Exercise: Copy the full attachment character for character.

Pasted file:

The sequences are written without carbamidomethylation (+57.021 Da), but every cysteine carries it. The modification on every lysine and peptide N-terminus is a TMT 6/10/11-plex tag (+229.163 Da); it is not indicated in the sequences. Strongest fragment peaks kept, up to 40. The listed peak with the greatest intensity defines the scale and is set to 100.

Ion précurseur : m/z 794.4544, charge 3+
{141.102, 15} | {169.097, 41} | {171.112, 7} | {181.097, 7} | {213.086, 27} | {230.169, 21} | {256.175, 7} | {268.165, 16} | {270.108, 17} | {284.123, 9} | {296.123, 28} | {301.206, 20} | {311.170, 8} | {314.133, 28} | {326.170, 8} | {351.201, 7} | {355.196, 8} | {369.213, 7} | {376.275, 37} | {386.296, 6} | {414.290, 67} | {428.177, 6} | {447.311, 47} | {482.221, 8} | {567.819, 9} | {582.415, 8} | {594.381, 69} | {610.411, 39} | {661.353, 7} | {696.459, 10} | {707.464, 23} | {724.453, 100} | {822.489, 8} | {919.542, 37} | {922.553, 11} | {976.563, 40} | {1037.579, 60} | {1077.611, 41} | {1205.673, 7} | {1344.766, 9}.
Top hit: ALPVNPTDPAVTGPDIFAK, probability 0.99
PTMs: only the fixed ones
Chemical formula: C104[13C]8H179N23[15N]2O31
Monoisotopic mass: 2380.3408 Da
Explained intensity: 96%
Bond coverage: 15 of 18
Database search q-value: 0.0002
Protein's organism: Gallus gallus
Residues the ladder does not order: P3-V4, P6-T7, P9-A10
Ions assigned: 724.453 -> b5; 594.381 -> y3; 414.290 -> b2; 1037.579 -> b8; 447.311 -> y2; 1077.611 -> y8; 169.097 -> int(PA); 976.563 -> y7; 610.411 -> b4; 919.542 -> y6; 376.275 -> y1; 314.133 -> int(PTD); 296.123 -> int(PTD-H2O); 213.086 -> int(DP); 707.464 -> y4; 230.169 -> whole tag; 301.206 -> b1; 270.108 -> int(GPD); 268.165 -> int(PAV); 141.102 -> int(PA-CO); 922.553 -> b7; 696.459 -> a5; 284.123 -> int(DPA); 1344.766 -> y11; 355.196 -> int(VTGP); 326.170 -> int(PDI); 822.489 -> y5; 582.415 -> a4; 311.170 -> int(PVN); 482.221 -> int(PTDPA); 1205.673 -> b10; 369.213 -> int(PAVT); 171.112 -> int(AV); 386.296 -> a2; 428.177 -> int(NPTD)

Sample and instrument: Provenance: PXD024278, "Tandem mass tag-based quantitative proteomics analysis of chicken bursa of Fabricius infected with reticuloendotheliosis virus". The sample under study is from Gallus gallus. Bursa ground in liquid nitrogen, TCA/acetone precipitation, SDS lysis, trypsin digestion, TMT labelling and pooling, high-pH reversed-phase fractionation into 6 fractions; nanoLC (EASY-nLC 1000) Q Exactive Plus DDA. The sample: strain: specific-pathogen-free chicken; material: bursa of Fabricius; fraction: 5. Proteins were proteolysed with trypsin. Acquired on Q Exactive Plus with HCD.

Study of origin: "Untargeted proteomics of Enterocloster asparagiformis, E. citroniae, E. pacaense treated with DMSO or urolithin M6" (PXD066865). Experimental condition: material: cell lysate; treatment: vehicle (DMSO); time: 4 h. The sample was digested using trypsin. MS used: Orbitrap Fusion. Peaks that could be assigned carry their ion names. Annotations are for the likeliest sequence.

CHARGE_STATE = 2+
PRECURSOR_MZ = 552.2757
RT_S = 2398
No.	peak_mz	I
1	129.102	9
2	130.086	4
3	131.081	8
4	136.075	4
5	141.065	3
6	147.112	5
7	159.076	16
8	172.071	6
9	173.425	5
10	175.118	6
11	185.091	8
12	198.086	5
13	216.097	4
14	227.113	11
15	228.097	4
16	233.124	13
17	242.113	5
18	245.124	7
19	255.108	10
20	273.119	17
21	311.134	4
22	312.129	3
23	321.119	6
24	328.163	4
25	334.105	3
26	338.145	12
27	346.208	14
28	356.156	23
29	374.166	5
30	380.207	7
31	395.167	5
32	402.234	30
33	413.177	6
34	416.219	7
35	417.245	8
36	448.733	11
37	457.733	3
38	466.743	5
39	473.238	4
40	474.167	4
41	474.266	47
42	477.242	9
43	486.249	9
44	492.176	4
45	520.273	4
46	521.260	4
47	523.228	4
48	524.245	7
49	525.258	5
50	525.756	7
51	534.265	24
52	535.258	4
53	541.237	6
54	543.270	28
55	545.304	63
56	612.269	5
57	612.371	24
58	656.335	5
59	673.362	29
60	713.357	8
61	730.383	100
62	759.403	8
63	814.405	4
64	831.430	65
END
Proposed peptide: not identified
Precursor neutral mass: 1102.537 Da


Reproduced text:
The sequences are written without carbamidomethylation (+57.021 Da), but every cysteine carries it. The modification on every lysine and peptide N-terminus is a TMT 6/10/11-plex tag (+229.163 Da); it is not indicated in the sequences. Strongest fragment peaks kept, up to 40. The listed peak with the greatest intensity defines the scale and is set to 100.

Ion précurseur : m/z 794.4544, charge 3+
{141.102, 15} | {169.097, 41} | {171.112, 7} | {181.097, 7} | {213.086, 27} | {230.169, 21} | {256.175, 7} | {268.165, 16} | {270.108, 17} | {284.123, 9} | {296.123, 28} | {301.206, 20} | {311.170, 8} | {314.133, 28} | {326.170, 8} | {351.201, 7} | {355.196, 8} | {369.213, 7} | {376.275, 37} | {386.296, 6} | {414.290, 67} | {428.177, 6} | {447.311, 47} | {482.221, 8} | {567.819, 9} | {582.415, 8} | {594.381, 69} | {610.411, 39} | {661.353, 7} | {696.459, 10} | {707.464, 23} | {724.453, 100} | {822.489, 8} | {919.542, 37} | {922.553, 11} | {976.563, 40} | {1037.579, 60} | {1077.611, 41} | {1205.673, 7} | {1344.766, 9}.
Top hit: ALPVNPTDPAVTGPDIFAK, probability 0.99
PTMs: only the fixed ones
Chemical formula: C104[13C]8H179N23[15N]2O31
Monoisotopic mass: 2380.3408 Da
Explained intensity: 96%
Bond coverage: 15 of 18
Database search q-value: 0.0002
Protein's organism: Gallus gallus
Residues the ladder does not order: P3-V4, P6-T7, P9-A10
Ions assigned: 724.453 -> b5; 594.381 -> y3; 414.290 -> b2; 1037.579 -> b8; 447.311 -> y2; 1077.611 -> y8; 169.097 -> int(PA); 976.563 -> y7; 610.411 -> b4; 919.542 -> y6; 376.275 -> y1; 314.133 -> int(PTD); 296.123 -> int(PTD-H2O); 213.086 -> int(DP); 707.464 -> y4; 230.169 -> whole tag; 301.206 -> b1; 270.108 -> int(GPD); 268.165 -> int(PAV); 141.102 -> int(PA-CO); 922.553 -> b7; 696.459 -> a5; 284.123 -> int(DPA); 1344.766 -> y11; 355.196 -> int(VTGP); 326.170 -> int(PDI); 822.489 -> y5; 582.415 -> a4; 311.170 -> int(PVN); 482.221 -> int(PTDPA); 1205.673 -> b10; 369.213 -> int(PAVT); 171.112 -> int(AV); 386.296 -> a2; 428.177 -> int(NPTD)

Sample and instrument: Provenance: PXD024278, "Tandem mass tag-based quantitative proteomics analysis of chicken bursa of Fabricius infected with reticuloendotheliosis virus". The sample under study is from Gallus gallus. Bursa ground in liquid nitrogen, TCA/acetone precipitation, SDS lysis, trypsin digestion, TMT labelling and pooling, high-pH reversed-phase fractionation into 6 fractions; nanoLC (EASY-nLC 1000) Q Exactive Plus DDA. The sample: strain: specific-pathogen-free chicken; material: bursa of Fabricius; fraction: 5. Proteins were proteolysed with trypsin. Acquired on Q Exactive Plus with HCD.

Study of origin: "Untargeted proteomics of Enterocloster asparagiformis, E. citroniae, E. pacaense treated with DMSO or urolithin M6" (PXD066865). Experimental condition: material: cell lysate; treatment: vehicle (DMSO); time: 4 h. The sample was digested using trypsin. MS used: Orbitrap Fusion. Peaks that could be assigned carry their ion names. Annotations are for the likeliest sequence.

CHARGE_STATE = 2+
PRECURSOR_MZ = 552.2757
RT_S = 2398
No.	peak_mz	I
1	129.102	9
2	130.086	4
3	131.081	8
4	136.075	4
5	141.065	3
6	147.112	5
7	159.076	16
8	172.071	6
9	173.425	5
10	175.118	6
11	185.091	8
12	198.086	5
13	216.097	4
14	227.113	11
15	228.097	4
16	233.124	13
17	242.113	5
18	245.124	7
19	255.108	10
20	273.119	17
21	311.134	4
22	312.129	3
23	321.119	6
24	328.163	4
25	334.105	3
26	338.145	12
27	346.208	14
28	356.156	23
29	374.166	5
30	380.207	7
31	395.167	5
32	402.234	30
33	413.177	6
34	416.219	7
35	417.245	8
36	448.733	11
37	457.733	3
38	466.743	5
39	473.238	4
40	474.167	4
41	474.266	47
42	477.242	9
43	486.249	9
44	492.176	4
45	520.273	4
46	521.260	4
47	523.228	4
48	524.245	7
49	525.258	5
50	525.756	7
51	534.265	24
52	535.258	4
53	541.237	6
54	543.270	28
55	545.304	63
56	612.269	5
57	612.371	24
58	656.335	5
59	673.362	29
60	713.357	8
61	730.383	100
62	759.403	8
63	814.405	4
64	831.430	65
END
Proposed peptide: not identified
Precursor neutral mass: 1102.537 Da